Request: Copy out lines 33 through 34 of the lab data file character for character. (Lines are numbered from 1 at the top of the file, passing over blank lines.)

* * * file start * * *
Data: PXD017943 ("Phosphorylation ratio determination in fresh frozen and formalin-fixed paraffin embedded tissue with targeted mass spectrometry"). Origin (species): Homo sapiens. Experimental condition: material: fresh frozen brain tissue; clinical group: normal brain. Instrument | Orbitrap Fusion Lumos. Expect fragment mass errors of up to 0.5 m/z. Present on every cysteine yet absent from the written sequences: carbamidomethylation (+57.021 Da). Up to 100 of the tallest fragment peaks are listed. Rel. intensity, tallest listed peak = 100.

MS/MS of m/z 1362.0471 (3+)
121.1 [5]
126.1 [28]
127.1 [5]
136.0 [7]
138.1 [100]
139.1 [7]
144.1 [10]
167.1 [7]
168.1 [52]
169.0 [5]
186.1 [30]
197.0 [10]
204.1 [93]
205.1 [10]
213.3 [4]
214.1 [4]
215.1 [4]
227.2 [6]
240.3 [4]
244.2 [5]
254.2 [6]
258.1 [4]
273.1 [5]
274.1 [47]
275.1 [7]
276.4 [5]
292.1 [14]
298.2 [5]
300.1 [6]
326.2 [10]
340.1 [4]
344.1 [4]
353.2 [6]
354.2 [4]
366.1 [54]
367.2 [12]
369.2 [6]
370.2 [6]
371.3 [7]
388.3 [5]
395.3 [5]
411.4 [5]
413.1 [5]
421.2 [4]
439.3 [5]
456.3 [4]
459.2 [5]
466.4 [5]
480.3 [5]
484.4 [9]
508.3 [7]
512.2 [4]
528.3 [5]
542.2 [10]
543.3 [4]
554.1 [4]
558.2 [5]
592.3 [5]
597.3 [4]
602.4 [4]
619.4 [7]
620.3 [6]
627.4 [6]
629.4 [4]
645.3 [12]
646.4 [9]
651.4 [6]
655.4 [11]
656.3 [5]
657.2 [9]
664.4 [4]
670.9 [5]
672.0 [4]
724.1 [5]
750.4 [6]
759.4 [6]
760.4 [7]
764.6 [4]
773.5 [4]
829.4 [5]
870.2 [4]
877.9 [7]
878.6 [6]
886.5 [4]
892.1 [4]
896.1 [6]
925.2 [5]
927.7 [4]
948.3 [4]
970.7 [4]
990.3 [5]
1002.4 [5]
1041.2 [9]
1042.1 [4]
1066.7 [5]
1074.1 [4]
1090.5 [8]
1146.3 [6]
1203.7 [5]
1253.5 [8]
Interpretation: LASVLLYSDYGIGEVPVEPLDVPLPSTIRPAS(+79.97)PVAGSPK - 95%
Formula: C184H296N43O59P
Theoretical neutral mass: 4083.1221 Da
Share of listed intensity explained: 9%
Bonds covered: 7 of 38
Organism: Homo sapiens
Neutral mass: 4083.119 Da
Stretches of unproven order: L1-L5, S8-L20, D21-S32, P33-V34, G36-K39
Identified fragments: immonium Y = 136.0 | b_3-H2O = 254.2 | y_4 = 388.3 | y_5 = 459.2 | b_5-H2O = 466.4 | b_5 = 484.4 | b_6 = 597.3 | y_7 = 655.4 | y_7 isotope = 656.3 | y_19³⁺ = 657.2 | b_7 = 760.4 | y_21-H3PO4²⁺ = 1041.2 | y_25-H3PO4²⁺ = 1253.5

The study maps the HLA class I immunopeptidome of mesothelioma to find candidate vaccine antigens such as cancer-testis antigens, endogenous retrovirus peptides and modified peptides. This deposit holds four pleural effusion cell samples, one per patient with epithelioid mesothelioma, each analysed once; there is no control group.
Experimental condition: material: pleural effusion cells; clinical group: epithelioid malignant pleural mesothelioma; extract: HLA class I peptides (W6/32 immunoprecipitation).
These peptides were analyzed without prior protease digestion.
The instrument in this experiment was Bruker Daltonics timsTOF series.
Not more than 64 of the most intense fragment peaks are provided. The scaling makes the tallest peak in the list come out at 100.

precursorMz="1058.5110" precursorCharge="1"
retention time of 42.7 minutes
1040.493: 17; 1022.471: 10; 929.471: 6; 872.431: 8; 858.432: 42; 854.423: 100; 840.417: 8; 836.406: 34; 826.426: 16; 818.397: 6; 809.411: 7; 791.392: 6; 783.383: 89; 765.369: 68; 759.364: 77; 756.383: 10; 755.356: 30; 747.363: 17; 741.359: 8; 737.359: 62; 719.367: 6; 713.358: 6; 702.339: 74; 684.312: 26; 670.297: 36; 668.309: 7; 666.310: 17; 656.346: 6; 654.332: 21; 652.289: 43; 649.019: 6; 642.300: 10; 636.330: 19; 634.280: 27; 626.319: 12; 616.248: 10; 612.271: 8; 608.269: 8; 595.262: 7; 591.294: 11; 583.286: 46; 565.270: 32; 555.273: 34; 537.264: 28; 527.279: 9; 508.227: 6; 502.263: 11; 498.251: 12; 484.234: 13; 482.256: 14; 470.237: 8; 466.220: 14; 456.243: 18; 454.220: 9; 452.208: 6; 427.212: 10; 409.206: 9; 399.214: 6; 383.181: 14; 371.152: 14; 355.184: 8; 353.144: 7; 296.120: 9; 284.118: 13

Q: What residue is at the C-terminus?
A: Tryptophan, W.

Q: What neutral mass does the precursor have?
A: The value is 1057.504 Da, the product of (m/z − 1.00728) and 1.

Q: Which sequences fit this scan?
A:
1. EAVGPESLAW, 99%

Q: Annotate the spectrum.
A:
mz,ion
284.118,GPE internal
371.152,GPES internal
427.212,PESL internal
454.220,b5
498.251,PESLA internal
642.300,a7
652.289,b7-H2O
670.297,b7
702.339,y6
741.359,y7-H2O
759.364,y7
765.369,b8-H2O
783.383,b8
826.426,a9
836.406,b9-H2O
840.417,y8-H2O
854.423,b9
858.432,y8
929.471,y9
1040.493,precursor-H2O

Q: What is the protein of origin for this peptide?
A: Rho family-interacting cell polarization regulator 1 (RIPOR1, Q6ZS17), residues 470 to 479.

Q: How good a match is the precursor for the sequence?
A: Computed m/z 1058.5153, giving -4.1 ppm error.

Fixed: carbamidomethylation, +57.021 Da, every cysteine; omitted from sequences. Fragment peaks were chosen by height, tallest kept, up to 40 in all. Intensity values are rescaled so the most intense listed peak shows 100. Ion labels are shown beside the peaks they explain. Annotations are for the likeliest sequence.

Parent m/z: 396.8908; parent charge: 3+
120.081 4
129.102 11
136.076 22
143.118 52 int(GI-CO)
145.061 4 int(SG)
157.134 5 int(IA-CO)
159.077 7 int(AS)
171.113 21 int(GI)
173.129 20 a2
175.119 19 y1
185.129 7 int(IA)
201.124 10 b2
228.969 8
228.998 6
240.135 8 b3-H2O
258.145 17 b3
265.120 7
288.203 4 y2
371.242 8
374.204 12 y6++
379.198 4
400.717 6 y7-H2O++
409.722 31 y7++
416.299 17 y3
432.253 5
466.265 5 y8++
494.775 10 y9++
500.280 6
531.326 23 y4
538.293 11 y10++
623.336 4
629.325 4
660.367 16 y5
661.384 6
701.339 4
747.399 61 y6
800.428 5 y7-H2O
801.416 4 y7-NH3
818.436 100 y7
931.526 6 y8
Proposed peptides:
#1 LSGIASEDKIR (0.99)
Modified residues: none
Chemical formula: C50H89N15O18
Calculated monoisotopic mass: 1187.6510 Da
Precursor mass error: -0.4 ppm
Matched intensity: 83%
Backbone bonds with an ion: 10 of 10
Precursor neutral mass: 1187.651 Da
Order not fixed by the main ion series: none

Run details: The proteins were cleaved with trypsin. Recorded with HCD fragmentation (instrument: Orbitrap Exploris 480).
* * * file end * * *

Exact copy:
340.1 [4]
344.1 [4]